• 2 days Iraq Begins To Rebuild Largest Refinery
  • 2 days Canadian Producers Struggle To Find Transport Oil Cargo
  • 2 days Venezuela’s PDVSA Makes $539M Interest Payments On Bonds
  • 2 days China's CNPC Considers Taking Over South Pars Gas Field
  • 2 days BP To Invest $200 Million In Solar
  • 2 days Tesla Opens New Showroom In NYC
  • 2 days Petrobras CEO Hints At New Partner In Oil-Rich Campos Basin
  • 2 days Venezuela Sells Oil Refinery Stake To Cuba
  • 2 days Tesla Is “Headed For A Brick Wall”
  • 3 days Norwegian Pension Fund Set to Divest From Oil Sands and Coal Ventures
  • 3 days IEA: “2018 Might Not Be Quite So Happy For OPEC Producers”
  • 3 days Goldman Bullish On Oil Markets
  • 3 days OPEC Member Nigeria To Issue Africa’s First Sovereign Green Bond
  • 3 days Nigeria To Spend $1B Of Oil Money Fighting Boko Haram
  • 3 days Syria Aims To Begin Offshore Gas Exploration In 2019
  • 3 days Australian Watchdog Blocks BP Fuel Station Acquisition
  • 3 days Colombia Boosts Oil & Gas Investment
  • 4 days Environmentalists Rev Up Anti-Keystone XL Angst Amongst Landowners
  • 4 days Venezuelan Default Swap Bonds At 19.25 Cents On The Dollar
  • 4 days Aramco On The Hunt For IPO Global Coordinators
  • 4 days ADNOC Distribution Jumps 16% At Market Debut In UAE
  • 4 days India Feels the Pinch As Oil Prices Rise
  • 4 days Aramco Announces $40 Billion Investment Program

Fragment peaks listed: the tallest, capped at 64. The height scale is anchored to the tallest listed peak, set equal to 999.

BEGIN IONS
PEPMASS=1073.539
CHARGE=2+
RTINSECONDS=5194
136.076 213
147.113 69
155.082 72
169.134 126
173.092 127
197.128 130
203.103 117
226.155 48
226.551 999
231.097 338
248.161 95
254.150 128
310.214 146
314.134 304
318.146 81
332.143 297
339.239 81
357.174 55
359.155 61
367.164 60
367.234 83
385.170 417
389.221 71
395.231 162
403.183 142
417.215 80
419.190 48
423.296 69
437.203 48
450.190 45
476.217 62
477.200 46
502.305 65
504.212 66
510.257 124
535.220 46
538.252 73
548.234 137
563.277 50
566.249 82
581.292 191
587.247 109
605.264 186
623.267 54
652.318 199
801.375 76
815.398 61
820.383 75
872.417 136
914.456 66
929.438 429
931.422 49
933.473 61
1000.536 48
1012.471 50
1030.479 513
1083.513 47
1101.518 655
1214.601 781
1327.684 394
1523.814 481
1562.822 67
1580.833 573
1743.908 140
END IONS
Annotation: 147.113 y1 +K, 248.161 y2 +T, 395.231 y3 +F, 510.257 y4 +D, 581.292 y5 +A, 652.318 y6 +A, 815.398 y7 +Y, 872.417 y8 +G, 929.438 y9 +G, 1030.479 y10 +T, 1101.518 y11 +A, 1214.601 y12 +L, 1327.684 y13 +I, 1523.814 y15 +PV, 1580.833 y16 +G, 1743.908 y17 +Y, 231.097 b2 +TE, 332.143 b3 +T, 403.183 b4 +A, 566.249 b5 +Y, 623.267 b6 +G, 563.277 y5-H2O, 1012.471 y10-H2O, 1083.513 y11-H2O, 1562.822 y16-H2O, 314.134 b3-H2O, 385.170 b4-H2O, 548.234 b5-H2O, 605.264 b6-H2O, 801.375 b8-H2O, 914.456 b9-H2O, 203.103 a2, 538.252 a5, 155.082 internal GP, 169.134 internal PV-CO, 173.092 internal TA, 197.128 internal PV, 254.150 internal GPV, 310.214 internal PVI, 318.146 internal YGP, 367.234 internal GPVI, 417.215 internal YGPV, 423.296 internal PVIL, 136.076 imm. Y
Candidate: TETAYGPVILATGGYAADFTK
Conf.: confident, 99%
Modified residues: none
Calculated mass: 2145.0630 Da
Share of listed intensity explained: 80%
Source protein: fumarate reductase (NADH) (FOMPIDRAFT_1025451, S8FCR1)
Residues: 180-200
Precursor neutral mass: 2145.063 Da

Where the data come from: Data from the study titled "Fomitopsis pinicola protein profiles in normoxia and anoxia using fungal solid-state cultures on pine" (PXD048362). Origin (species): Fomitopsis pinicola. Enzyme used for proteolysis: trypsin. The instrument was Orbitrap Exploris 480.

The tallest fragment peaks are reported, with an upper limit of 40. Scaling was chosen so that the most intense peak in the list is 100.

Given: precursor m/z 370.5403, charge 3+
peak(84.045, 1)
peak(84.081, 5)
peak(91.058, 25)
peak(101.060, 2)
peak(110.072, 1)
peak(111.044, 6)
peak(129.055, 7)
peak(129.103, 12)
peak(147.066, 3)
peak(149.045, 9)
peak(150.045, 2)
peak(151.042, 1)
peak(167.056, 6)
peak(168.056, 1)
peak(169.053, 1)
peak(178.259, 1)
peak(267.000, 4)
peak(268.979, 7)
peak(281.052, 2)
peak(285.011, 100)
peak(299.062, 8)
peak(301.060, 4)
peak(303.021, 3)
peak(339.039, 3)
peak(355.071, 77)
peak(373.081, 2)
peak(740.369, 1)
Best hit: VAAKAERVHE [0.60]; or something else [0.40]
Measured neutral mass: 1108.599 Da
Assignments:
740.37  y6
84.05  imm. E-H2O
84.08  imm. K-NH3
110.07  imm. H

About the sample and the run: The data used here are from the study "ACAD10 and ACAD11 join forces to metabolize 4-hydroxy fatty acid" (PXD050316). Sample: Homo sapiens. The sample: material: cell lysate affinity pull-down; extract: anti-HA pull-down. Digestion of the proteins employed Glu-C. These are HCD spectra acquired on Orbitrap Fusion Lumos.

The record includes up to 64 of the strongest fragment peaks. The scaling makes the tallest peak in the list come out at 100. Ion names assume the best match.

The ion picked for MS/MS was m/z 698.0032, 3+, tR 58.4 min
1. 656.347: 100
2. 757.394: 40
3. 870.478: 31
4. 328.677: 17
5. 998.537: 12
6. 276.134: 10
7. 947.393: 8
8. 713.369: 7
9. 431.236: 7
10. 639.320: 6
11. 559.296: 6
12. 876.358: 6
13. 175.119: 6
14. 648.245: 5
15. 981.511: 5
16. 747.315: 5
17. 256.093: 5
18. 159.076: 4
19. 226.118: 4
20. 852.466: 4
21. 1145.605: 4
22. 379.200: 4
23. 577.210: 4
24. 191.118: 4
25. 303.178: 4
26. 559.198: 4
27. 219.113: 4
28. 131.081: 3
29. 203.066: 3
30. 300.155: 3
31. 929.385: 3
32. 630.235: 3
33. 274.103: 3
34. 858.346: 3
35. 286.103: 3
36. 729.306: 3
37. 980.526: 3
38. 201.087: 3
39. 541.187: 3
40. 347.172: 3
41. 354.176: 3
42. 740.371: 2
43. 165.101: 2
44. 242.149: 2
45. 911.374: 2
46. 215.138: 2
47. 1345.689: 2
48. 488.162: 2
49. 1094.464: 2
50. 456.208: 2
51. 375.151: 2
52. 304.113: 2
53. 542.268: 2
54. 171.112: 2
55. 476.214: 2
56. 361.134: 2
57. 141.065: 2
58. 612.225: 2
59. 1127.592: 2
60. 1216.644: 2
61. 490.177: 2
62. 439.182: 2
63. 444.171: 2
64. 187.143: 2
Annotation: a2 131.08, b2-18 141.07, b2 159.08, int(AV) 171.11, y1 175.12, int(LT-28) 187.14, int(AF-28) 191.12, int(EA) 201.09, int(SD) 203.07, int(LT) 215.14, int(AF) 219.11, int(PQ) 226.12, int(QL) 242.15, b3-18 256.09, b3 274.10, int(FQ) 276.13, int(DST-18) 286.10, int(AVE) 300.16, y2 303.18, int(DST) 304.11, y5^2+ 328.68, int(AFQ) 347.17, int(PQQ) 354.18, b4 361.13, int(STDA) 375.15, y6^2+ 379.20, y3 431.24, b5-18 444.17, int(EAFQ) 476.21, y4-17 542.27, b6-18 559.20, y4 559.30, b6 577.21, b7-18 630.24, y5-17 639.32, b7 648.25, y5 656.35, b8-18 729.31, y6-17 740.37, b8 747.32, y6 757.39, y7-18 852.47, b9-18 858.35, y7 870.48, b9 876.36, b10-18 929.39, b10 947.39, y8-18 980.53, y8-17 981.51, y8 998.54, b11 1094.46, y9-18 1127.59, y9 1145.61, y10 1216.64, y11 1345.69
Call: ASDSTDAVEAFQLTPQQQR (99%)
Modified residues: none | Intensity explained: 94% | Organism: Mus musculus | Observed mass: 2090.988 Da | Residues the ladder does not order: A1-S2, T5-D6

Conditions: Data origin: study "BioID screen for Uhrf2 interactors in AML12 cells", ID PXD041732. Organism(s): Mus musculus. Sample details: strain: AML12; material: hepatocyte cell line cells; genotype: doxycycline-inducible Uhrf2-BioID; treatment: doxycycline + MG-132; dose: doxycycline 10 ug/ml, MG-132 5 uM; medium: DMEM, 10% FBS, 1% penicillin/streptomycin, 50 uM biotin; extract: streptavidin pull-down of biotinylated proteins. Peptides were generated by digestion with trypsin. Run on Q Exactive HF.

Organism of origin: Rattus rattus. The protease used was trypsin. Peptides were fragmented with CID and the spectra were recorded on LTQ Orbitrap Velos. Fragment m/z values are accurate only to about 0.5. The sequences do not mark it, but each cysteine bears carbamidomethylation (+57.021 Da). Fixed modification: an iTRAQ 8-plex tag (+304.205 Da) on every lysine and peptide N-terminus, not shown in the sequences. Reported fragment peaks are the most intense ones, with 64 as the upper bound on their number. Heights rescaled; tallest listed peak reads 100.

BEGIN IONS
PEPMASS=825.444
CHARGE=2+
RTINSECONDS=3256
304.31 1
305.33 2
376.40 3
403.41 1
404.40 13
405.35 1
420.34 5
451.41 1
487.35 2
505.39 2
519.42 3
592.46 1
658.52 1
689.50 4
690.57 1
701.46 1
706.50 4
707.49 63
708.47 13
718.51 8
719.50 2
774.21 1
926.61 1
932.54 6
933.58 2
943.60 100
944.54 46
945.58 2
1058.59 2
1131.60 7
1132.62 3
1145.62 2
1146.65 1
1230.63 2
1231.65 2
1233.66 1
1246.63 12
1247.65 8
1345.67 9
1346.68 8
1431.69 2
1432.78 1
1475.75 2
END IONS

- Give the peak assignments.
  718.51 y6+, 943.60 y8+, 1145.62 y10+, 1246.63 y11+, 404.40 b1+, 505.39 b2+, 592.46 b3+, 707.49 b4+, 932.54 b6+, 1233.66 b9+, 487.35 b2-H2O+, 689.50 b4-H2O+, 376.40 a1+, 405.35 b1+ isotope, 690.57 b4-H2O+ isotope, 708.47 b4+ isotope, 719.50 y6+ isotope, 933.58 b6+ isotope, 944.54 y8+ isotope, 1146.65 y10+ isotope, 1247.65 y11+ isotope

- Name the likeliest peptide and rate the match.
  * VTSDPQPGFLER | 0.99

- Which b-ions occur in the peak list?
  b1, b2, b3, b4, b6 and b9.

• 4 days Top Insurer Axa To Exit Oil Sands
  • 5 days API Reports Huge Crude Draw
  • 5 days Venezuela “Can’t Even Write A Check For $21.5M Dollars.”
  • 5 days EIA Lowers 2018 Oil Demand Growth Estimates By 40,000 Bpd
  • 5 days Trump Set To Open Atlantic Coast To Oil, Gas Drilling
  • 5 days Norway’s Oil And Gas Investment To Drop For Fourth Consecutive Year
  • 5 days Saudis Plan To Hike Gasoline Prices By 80% In January
  • 5 days Exxon To Start Reporting On Climate Change Effect
  • 6 days US Geological Survey To Reevaluate Bakken Oil Reserves
  • 6 days Brazil Cuts Local Content Requirements to Attract Oil Investors
  • 6 days Forties Pipeline Could Remain Shuttered For Weeks
  • 6 days Desjardins Ends Energy Loan Moratorium
  • 6 days ADNOC Distribution IPO Valuation Could Be Lesson For Aramco
  • 6 days Russia May Turn To Cryptocurrencies For Oil Trade
  • 6 days Iraq-Iran Oil Swap Deal To Run For 1 Year
  • 9 days Venezuelan Crude Exports To U.S. Fall To 15-year Lows
  • 9 days Mexico Blames Brazil For Failing Auction

Breaking News:

Iraq Begins To Rebuild Largest Refinery

UK Gas Prices Rise Most In 8 Years On Explosion, Outages

UK Gas Prices Rise Most In 8 Years On Explosion, Outages

Extreme weather warnings, the Forties…

Huge WTI-Brent Spread Boosts U.S. Crude Exports

Huge WTI-Brent Spread Boosts U.S. Crude Exports

The extreme gap between WTI…

James Burgess

James Burgess

James Burgess studied Business Management at the University of Nottingham. He has worked in property development, chartered surveying, marketing, law, and accounts. He has also…

More Info

Gulf States Use New Ray Gun in Battle Against Pirates

Gulf States Use New Ray Gun in Battle Against Pirates

Gulf states are planning to use ray guns to protect their oil and gas infrastructure and also dissuade pirate attacks.

Raytheon, the largest manufacturer of missiles in the world and one of the largest US defence contractors, has developed a ray gun called the ‘Silent Guardian’.

“Silent Guardian directs a focused beam of millimeter wave energy that travels at the speed of light producing an intolerable sensation that causes targeted individuals to flee or take cover. The sensation immediately ceases when an individual moves away from the beam or the operator discontinues engagement. Silent Guardian does not cause injury because of the shallow penetration depth of the millimeter wave and the safety features built into the system.”
Taken from Raytheon’s website.